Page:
Search results for "trust in media"
Feb 20, 2012
Essential Research

Gerard Noonan – Australian Institute of Superannuation Trustees

Gerard Noonan is Deputy President of the Australian Institute of Superannuation Trustees and long-standing chair of industry fund Media Super. He has been active in the not-for-profit superannuation sector for more than two decades and was appointed to the board of Innovation Australia in 2009 and chairs IA’s Venture Capital Committee.

Aug 1, 2011
Essential Research

Trust in organisations to handle personal information

Q. Thinking about your personal information that you sometimes have to give to organisations and companies, how much trust do you have in following organisations to handle your personal information appropriately?

A lot of trust Some trust Little trust No trust Don’t know
The medical profession 39% 40% 12% 7% 2%
Banks 19% 40% 27% 13% 2%
Governments 12% 38% 28% 20% 2%
Australian companies 6% 43% 35% 13% 2%
On-line companies 2% 25% 41% 29% 3%
Political parties 2% 20% 34% 40% 4%
Foreign companies 1% 18% 36% 41% 4%
The media 2% 14% 35% 47% 2%

Of the organisations measured, the medical profession is the most trusted to handle personal information (79% a lot/some trust). Banks (59%) are trusted more that Governments (50%) or Australian companies (49%).

The media are the least trusted with 82% saying they have little or no trust in them.

People aged under 35 tend to be more trustful with their personal information – especially with Governments (58% a lot/some trust), banks (69%) and on-line companies (35%).

(more…)

May 2, 2011
Essential Research

Perceptions of Media

Q. Do you agree or disagree with the following statements?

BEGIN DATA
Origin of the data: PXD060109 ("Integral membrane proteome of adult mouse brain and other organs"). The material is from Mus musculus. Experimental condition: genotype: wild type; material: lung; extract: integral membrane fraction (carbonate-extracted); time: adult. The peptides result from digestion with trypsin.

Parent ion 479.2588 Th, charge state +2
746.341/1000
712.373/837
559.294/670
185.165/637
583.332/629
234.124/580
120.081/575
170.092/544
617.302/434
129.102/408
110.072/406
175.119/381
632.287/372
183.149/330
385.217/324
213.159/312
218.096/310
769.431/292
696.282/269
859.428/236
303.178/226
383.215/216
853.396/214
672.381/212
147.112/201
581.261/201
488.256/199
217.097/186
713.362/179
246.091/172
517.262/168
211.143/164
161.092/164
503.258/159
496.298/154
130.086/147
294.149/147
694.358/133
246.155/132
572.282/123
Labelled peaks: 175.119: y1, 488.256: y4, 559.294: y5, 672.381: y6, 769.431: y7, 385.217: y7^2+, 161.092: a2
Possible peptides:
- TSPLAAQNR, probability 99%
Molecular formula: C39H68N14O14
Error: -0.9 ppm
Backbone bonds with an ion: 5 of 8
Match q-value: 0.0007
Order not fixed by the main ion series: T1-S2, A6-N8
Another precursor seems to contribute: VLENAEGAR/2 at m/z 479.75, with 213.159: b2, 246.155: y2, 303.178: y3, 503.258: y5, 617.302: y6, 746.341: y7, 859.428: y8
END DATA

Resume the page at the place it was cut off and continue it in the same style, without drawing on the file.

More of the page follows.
Total agree Total disagree Strongly agree Agree Disagree Strongly disagree Don’t know
The media usually reports the news accurately 35% 54% 2% 33% 41% 13% 12%
The media usually reports all sides of a story 21% 69% 1% 20% 46% 23% 10%
The media is too critical of government and politicians in Australia 29% 57% 4% 25% 46% 11% 14%
These days I rely more on the internet than newspapers and TV for my news and information about politics. 44% 46% 12% 32% 37% 9% 10%
I trust the media more than I trust politicians 37% 43% 4% 33% 33% 10% 20%
I trust politicians more than I trust the media 16% 65% 1% 15% 44% 21% 18%
The media does a good job of scrutinizing politics and holding politicians accountable 45% 43% 3% 42% 31% 12% 12%
Overall, the media are politically biased in favour of the Liberal Party 19% 55% 4% 15% 44% 11% 26%
Overall, the media are politically biased in favour of the Labor Party 23% 50% 5% 18% 41% 9% 25%
The media are too focused on personalities and not enough on policies 70% 18% 21% 49% 15% 3% 12%
There is too much coverage of politics in the media 34% 52% 7% 27% 45% 7% 14%